March 26th is World Purple Day, an international effort to raise awareness for epilepsy and recognize the 65 million people living with it worldwide.
There seems to be a general lack of understanding about epilepsy because it’s not discussed in-depth very often. That’s why this Purple Day, we’re educating our community on the condition and how to help someone who is having a seizure. Knowing the three words, “Stay, Safe, Side,” and what they mean can help save lives.
What is Epilepsy?
Epilepsy is a central nervous system (neurological) disorder in which brain activity is abnormal. This unusual activity in the brain causes seizures, loss of awareness, and periods of unusual behavior and sensations.
Symptoms of seizures can include temporary confusion, loss of consciousness or awareness, fear, anxiety, and Deja Vu. Signs can range depending on the type of seizure someone is experiencing. Some seizures can look like staring spells, while others can cause a person to collapse and shake. Generally, symptoms will be similar from episode to episode.
Epilepsy is one of the most common conditions affecting the brain. The CDC states that in the United States:
- About 5.1 million people in the United States have a history of epilepsy.
- About 3.4 million people in the United States have active epilepsy.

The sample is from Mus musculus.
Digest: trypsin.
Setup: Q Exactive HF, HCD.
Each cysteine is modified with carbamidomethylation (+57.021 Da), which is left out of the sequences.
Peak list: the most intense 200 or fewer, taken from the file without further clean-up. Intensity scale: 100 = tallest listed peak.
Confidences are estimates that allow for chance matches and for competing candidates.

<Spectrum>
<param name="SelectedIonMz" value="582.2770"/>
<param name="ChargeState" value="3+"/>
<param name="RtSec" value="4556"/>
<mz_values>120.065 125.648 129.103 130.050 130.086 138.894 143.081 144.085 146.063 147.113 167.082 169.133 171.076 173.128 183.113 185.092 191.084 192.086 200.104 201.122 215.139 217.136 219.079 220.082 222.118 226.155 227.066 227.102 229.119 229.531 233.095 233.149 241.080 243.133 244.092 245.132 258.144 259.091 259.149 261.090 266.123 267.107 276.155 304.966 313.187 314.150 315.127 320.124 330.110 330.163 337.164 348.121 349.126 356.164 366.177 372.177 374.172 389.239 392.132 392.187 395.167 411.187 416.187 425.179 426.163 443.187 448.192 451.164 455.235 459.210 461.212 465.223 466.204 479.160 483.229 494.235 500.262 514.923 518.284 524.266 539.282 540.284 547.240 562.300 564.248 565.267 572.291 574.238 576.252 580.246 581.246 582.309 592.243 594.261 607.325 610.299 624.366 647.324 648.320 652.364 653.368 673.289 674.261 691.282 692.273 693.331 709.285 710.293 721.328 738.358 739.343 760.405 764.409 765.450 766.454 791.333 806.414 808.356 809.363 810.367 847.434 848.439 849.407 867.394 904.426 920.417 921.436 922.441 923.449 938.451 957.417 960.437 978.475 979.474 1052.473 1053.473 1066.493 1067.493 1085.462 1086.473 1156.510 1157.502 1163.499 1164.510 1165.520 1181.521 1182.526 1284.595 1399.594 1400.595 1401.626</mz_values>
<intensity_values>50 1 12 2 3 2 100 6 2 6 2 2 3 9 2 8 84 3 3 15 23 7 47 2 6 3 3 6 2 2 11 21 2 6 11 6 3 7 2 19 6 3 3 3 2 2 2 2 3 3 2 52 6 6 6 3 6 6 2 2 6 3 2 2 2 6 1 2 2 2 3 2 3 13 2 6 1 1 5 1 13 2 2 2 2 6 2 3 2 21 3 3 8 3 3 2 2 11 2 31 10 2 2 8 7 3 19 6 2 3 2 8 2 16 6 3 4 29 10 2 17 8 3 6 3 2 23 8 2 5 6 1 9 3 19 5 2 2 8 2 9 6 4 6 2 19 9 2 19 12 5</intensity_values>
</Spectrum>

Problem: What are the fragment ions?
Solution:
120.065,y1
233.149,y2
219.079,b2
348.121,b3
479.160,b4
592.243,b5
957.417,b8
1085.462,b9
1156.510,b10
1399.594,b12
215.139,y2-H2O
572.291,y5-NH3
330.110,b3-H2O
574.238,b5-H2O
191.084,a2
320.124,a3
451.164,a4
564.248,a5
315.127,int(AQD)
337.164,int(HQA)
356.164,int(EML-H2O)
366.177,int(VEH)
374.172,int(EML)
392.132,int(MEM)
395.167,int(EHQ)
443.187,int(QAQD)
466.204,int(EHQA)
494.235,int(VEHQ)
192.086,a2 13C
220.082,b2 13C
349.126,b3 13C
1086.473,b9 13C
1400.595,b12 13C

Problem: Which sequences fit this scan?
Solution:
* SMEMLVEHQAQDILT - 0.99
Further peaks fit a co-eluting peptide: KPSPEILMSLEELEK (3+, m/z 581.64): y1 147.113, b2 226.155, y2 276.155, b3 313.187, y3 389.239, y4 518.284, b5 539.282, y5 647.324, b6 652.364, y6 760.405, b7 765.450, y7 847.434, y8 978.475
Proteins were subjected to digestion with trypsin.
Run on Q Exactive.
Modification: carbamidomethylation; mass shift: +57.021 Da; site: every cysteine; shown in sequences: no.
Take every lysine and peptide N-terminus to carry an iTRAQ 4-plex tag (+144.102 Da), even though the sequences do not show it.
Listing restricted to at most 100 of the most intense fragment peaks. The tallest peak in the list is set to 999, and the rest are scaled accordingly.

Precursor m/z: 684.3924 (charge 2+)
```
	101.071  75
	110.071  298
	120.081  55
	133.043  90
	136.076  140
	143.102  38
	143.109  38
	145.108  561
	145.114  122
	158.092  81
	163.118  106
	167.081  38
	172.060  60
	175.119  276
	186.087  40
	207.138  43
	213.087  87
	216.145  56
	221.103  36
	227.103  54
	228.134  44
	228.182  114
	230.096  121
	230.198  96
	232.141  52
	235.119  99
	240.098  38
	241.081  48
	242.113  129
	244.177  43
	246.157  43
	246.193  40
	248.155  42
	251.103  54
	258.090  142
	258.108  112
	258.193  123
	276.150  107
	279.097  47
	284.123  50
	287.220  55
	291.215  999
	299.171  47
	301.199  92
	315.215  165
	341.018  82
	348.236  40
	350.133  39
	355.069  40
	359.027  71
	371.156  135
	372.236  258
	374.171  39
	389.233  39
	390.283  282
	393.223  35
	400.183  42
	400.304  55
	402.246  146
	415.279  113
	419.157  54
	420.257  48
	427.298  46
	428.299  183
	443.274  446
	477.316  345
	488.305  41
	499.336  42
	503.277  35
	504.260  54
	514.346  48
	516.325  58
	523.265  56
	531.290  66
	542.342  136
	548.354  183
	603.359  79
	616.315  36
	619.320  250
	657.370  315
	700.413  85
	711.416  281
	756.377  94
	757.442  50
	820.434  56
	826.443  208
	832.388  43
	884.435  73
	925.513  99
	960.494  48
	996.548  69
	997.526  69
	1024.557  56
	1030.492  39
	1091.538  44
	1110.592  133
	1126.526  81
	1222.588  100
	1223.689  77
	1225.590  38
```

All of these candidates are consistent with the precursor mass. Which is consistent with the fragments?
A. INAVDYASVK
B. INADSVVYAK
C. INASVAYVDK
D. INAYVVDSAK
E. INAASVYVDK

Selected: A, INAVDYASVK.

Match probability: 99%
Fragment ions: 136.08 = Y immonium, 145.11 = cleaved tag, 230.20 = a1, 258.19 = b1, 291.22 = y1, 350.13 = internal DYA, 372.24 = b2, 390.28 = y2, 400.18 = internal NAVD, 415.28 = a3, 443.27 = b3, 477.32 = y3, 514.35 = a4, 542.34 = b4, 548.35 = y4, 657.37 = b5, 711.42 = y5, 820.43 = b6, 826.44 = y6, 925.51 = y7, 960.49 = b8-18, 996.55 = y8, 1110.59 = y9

One out of 10 people may have a seizure during their lifetime. Because it’s so common, it’s important we’re all equipped with the knowledge to help someone during or after a seizure.
The Three 3 S’s
Encountering a seizure can be scary, but seizure first aid is simple; just remember the three S’s.
- STAY. Remain calm, check for a medical ID, stay with the person, and time the seizure.
- SAFE. Clear the area of any harmful objects away and keep the person safe.
- SIDE. Try to keep the person safe, turn them onto their side. Don’t block their airway or try to contain their movements.
Emergency medical care is not always necessary after someone experiences a seizure. However, please call 911 if any of the following apply:
- First time ever having a seizure,
- Difficulty breathing or waking after a seizure,
- Seizure lasting longer than 5 minutes,
- Getting hurt during the seizure,
- Seizure happens in water,
- They have a health condition like diabetes, heart disease, or are pregnant.
If you or a loved one suffer a seizure-related accident or injury, we are here to help. Our highly qualified, licensed physicians are ready to assist you 24 hours a day, 7 days a week.
Be sure to wear purple this Friday and share what you learned from this article with others to help spread the word about epilepsy!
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